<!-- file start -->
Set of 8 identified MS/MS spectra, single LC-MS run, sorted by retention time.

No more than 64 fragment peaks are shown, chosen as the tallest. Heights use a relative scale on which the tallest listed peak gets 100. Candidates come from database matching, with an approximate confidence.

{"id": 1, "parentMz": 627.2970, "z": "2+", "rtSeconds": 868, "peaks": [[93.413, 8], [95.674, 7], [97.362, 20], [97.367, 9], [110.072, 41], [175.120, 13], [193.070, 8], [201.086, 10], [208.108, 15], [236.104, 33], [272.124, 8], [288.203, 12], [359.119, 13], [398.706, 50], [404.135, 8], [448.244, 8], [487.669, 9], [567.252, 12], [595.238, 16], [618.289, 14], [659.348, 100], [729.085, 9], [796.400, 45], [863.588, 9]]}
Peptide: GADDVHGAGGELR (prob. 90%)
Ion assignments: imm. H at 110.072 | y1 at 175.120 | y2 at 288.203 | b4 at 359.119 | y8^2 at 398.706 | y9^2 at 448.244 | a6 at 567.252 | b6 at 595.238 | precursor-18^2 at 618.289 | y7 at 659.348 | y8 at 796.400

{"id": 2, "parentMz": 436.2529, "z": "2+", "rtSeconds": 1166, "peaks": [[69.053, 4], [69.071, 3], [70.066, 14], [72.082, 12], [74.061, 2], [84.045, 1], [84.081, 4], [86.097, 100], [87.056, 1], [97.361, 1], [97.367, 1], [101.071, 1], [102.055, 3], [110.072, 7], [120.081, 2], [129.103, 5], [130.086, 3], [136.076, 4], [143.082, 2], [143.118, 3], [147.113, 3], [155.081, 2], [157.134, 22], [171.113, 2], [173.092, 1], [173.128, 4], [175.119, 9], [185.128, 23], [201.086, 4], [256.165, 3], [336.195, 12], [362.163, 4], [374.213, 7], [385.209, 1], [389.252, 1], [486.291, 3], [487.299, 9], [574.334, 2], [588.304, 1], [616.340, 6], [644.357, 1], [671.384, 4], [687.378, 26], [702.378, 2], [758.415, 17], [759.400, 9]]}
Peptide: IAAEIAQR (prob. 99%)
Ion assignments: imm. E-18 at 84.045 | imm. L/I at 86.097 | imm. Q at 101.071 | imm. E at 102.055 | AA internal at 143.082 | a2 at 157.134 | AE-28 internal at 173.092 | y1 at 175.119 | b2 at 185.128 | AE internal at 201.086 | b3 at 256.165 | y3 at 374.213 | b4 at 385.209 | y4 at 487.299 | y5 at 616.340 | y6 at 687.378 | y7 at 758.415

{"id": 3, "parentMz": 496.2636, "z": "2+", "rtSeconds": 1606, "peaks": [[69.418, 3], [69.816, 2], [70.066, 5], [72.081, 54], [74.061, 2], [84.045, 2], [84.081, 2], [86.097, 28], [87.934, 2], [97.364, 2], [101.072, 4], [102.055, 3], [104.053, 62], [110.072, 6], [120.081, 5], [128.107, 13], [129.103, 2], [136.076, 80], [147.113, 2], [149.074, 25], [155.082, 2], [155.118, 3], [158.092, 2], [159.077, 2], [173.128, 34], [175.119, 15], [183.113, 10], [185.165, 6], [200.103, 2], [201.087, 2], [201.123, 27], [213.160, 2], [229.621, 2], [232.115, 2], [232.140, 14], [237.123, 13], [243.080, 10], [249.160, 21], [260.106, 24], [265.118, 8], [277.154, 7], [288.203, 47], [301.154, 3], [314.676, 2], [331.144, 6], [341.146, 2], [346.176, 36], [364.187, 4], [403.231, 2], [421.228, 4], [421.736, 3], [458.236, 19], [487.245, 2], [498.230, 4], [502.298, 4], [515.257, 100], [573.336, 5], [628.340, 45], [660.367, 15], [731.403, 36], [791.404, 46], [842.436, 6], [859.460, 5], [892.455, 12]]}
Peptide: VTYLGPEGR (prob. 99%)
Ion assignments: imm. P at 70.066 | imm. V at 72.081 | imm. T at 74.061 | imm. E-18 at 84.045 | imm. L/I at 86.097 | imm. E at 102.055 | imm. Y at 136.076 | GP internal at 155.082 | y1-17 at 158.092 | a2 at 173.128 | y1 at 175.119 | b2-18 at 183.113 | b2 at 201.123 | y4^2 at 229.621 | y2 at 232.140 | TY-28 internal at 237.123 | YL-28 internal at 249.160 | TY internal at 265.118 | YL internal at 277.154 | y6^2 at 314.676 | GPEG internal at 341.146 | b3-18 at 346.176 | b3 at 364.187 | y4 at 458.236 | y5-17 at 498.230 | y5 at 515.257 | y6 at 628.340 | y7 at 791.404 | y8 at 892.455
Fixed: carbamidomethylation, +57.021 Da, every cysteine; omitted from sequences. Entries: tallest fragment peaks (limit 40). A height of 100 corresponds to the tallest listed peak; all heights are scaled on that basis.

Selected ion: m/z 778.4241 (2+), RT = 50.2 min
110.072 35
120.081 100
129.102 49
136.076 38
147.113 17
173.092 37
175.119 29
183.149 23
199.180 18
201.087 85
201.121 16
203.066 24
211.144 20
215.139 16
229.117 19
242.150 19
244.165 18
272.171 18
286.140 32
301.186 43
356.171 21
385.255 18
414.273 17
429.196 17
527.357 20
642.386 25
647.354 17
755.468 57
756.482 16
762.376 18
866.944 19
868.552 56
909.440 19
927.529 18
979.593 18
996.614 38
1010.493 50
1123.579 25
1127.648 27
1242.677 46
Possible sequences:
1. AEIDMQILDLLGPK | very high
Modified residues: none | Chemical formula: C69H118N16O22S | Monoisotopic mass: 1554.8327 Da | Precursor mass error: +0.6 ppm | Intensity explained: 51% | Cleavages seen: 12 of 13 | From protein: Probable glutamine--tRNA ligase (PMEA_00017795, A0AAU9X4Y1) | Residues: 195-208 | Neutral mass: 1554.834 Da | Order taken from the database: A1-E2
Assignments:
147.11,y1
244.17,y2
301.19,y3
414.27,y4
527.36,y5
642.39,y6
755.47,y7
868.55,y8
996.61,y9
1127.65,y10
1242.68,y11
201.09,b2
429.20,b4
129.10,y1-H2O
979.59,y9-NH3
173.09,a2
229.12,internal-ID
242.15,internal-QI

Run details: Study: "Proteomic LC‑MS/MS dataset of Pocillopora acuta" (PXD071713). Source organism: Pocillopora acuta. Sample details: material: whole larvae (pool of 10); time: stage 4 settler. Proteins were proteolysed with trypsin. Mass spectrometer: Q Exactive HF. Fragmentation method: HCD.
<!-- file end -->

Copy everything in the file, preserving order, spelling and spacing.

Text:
Set of 8 identified MS/MS spectra, single LC-MS run, sorted by retention time.

No more than 64 fragment peaks are shown, chosen as the tallest. Heights use a relative scale on which the tallest listed peak gets 100. Candidates come from database matching, with an approximate confidence.

{"id": 1, "parentMz": 627.2970, "z": "2+", "rtSeconds": 868, "peaks": [[93.413, 8], [95.674, 7], [97.362, 20], [97.367, 9], [110.072, 41], [175.120, 13], [193.070, 8], [201.086, 10], [208.108, 15], [236.104, 33], [272.124, 8], [288.203, 12], [359.119, 13], [398.706, 50], [404.135, 8], [448.244, 8], [487.669, 9], [567.252, 12], [595.238, 16], [618.289, 14], [659.348, 100], [729.085, 9], [796.400, 45], [863.588, 9]]}
Peptide: GADDVHGAGGELR (prob. 90%)
Ion assignments: imm. H at 110.072 | y1 at 175.120 | y2 at 288.203 | b4 at 359.119 | y8^2 at 398.706 | y9^2 at 448.244 | a6 at 567.252 | b6 at 595.238 | precursor-18^2 at 618.289 | y7 at 659.348 | y8 at 796.400

{"id": 2, "parentMz": 436.2529, "z": "2+", "rtSeconds": 1166, "peaks": [[69.053, 4], [69.071, 3], [70.066, 14], [72.082, 12], [74.061, 2], [84.045, 1], [84.081, 4], [86.097, 100], [87.056, 1], [97.361, 1], [97.367, 1], [101.071, 1], [102.055, 3], [110.072, 7], [120.081, 2], [129.103, 5], [130.086, 3], [136.076, 4], [143.082, 2], [143.118, 3], [147.113, 3], [155.081, 2], [157.134, 22], [171.113, 2], [173.092, 1], [173.128, 4], [175.119, 9], [185.128, 23], [201.086, 4], [256.165, 3], [336.195, 12], [362.163, 4], [374.213, 7], [385.209, 1], [389.252, 1], [486.291, 3], [487.299, 9], [574.334, 2], [588.304, 1], [616.340, 6], [644.357, 1], [671.384, 4], [687.378, 26], [702.378, 2], [758.415, 17], [759.400, 9]]}
Peptide: IAAEIAQR (prob. 99%)
Ion assignments: imm. E-18 at 84.045 | imm. L/I at 86.097 | imm. Q at 101.071 | imm. E at 102.055 | AA internal at 143.082 | a2 at 157.134 | AE-28 internal at 173.092 | y1 at 175.119 | b2 at 185.128 | AE internal at 201.086 | b3 at 256.165 | y3 at 374.213 | b4 at 385.209 | y4 at 487.299 | y5 at 616.340 | y6 at 687.378 | y7 at 758.415

{"id": 3, "parentMz": 496.2636, "z": "2+", "rtSeconds": 1606, "peaks": [[69.418, 3], [69.816, 2], [70.066, 5], [72.081, 54], [74.061, 2], [84.045, 2], [84.081, 2], [86.097, 28], [87.934, 2], [97.364, 2], [101.072, 4], [102.055, 3], [104.053, 62], [110.072, 6], [120.081, 5], [128.107, 13], [129.103, 2], [136.076, 80], [147.113, 2], [149.074, 25], [155.082, 2], [155.118, 3], [158.092, 2], [159.077, 2], [173.128, 34], [175.119, 15], [183.113, 10], [185.165, 6], [200.103, 2], [201.087, 2], [201.123, 27], [213.160, 2], [229.621, 2], [232.115, 2], [232.140, 14], [237.123, 13], [243.080, 10], [249.160, 21], [260.106, 24], [265.118, 8], [277.154, 7], [288.203, 47], [301.154, 3], [314.676, 2], [331.144, 6], [341.146, 2], [346.176, 36], [364.187, 4], [403.231, 2], [421.228, 4], [421.736, 3], [458.236, 19], [487.245, 2], [498.230, 4], [502.298, 4], [515.257, 100], [573.336, 5], [628.340, 45], [660.367, 15], [731.403, 36], [791.404, 46], [842.436, 6], [859.460, 5], [892.455, 12]]}
Peptide: VTYLGPEGR (prob. 99%)
Ion assignments: imm. P at 70.066 | imm. V at 72.081 | imm. T at 74.061 | imm. E-18 at 84.045 | imm. L/I at 86.097 | imm. E at 102.055 | imm. Y at 136.076 | GP internal at 155.082 | y1-17 at 158.092 | a2 at 173.128 | y1 at 175.119 | b2-18 at 183.113 | b2 at 201.123 | y4^2 at 229.621 | y2 at 232.140 | TY-28 internal at 237.123 | YL-28 internal at 249.160 | TY internal at 265.118 | YL internal at 277.154 | y6^2 at 314.676 | GPEG internal at 341.146 | b3-18 at 346.176 | b3 at 364.187 | y4 at 458.236 | y5-17 at 498.230 | y5 at 515.257 | y6 at 628.340 | y7 at 791.404 | y8 at 892.455
Fixed: carbamidomethylation, +57.021 Da, every cysteine; omitted from sequences. Entries: tallest fragment peaks (limit 40). A height of 100 corresponds to the tallest listed peak; all heights are scaled on that basis.

Selected ion: m/z 778.4241 (2+), RT = 50.2 min
110.072 35
120.081 100
129.102 49
136.076 38
147.113 17
173.092 37
175.119 29
183.149 23
199.180 18
201.087 85
201.121 16
203.066 24
211.144 20
215.139 16
229.117 19
242.150 19
244.165 18
272.171 18
286.140 32
301.186 43
356.171 21
385.255 18
414.273 17
429.196 17
527.357 20
642.386 25
647.354 17
755.468 57
756.482 16
762.376 18
866.944 19
868.552 56
909.440 19
927.529 18
979.593 18
996.614 38
1010.493 50
1123.579 25
1127.648 27
1242.677 46
Possible sequences:
1. AEIDMQILDLLGPK | very high
Modified residues: none | Chemical formula: C69H118N16O22S | Monoisotopic mass: 1554.8327 Da | Precursor mass error: +0.6 ppm | Intensity explained: 51% | Cleavages seen: 12 of 13 | From protein: Probable glutamine--tRNA ligase (PMEA_00017795, A0AAU9X4Y1) | Residues: 195-208 | Neutral mass: 1554.834 Da | Order taken from the database: A1-E2
Assignments:
147.11,y1
244.17,y2
301.19,y3
414.27,y4
527.36,y5
642.39,y6
755.47,y7
868.55,y8
996.61,y9
1127.65,y10
1242.68,y11
201.09,b2
429.20,b4
129.10,y1-H2O
979.59,y9-NH3
173.09,a2
229.12,internal-ID
242.15,internal-QI

Run details: Study: "Proteomic LC‑MS/MS dataset of Pocillopora acuta" (PXD071713). Source organism: Pocillopora acuta. Sample details: material: whole larvae (pool of 10); time: stage 4 settler. Proteins were proteolysed with trypsin. Mass spectrometer: Q Exactive HF. Fragmentation method: HCD.